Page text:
Five Candidates Compete for Democratic Nomination in Philadelphia Mayor's Race

Five major candidates competed Tuesday in the Democratic primary for mayor, with a former city councilman hoping a recent surge in his popularity would help win a race focused on crime and corruption.

Michael Nutter, who gave up his council seat to run for mayor, took a lead in public opinion polls after spending months attacking two-term incumbent John Street, who is barred by term limits from running again.

The Democratic primary winner will be the overwhelming favorite in November. Nearly four of five city voters are Democrats, and the city has not elected a Republican mayor in nearly 60 years. Business leader Al Taubenberger was unopposed in the Republican primary.

A wild card could be a possible third run for office by former Republican Sam Katz, who has not ruled out seeking the mayor's office as an independent in the general election. Katz lost twice to Street.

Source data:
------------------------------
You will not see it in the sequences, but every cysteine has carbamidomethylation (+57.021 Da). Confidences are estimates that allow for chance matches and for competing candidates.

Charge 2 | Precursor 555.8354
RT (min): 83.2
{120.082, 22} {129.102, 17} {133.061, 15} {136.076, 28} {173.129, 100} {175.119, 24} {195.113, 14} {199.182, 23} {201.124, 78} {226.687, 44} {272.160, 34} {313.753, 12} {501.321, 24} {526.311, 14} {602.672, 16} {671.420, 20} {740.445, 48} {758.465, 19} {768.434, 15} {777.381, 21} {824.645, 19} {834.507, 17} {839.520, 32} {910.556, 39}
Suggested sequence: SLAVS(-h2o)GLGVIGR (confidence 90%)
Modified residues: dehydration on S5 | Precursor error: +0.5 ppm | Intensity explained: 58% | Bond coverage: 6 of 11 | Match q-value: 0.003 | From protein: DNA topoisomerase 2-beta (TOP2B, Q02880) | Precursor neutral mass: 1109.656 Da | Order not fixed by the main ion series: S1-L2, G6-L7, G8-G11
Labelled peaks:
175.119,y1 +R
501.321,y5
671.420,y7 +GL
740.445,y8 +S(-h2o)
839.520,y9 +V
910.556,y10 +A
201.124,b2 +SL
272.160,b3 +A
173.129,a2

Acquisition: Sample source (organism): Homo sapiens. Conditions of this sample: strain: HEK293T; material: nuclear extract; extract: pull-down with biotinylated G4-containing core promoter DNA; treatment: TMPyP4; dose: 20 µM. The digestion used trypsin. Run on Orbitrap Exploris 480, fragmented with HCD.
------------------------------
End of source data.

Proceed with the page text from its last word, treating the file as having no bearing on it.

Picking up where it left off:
Click here for's State and Local Government center.

In the Democratic race, millionaire businessman Tom Knox's self-financed campaign got off to a fast start because of heavy advertising, but appeared to have faded.

The other candidates included U.S. Reps. Chaka Fattah and Bob Brady, a longtime behind-the-scenes political powerbroker in Philadelphia who struggled to attract voters, and state Rep. Dwight Evans.

Get-out-the-vote efforts were expected to be critical, with more than 20 percent of voters undecided going into the primary, according to surveys.

Voters have consistently called crime the most important issue in a city with more than 400 homicides last year, the most in nearly a decade. Slayings in 2007 are on pace to break last year's total.

The candidates offered a variety of anti-crime plans, including proposals for hiring hundreds more police officers. Nutter pushed one of the most controversial ideas — a police "stop-and-frisk" program in the most violent neighborhoods.

The candidates also spoke about the need to clean up City Hall in the wake of a corruption probe that became public when an FBI bug was found in Street's office a month before the 2003 election. Street was never charged, but the probe netted the convictions of nearly two dozen people, many with close ties to the mayor.

The racial makeup of the crowded field further muddied the electoral picture in a city with nearly equal numbers of black and white voters. Evans, Nutter and Fattah are black; Knox and Brady are white.

Click here for's State and Local Government center.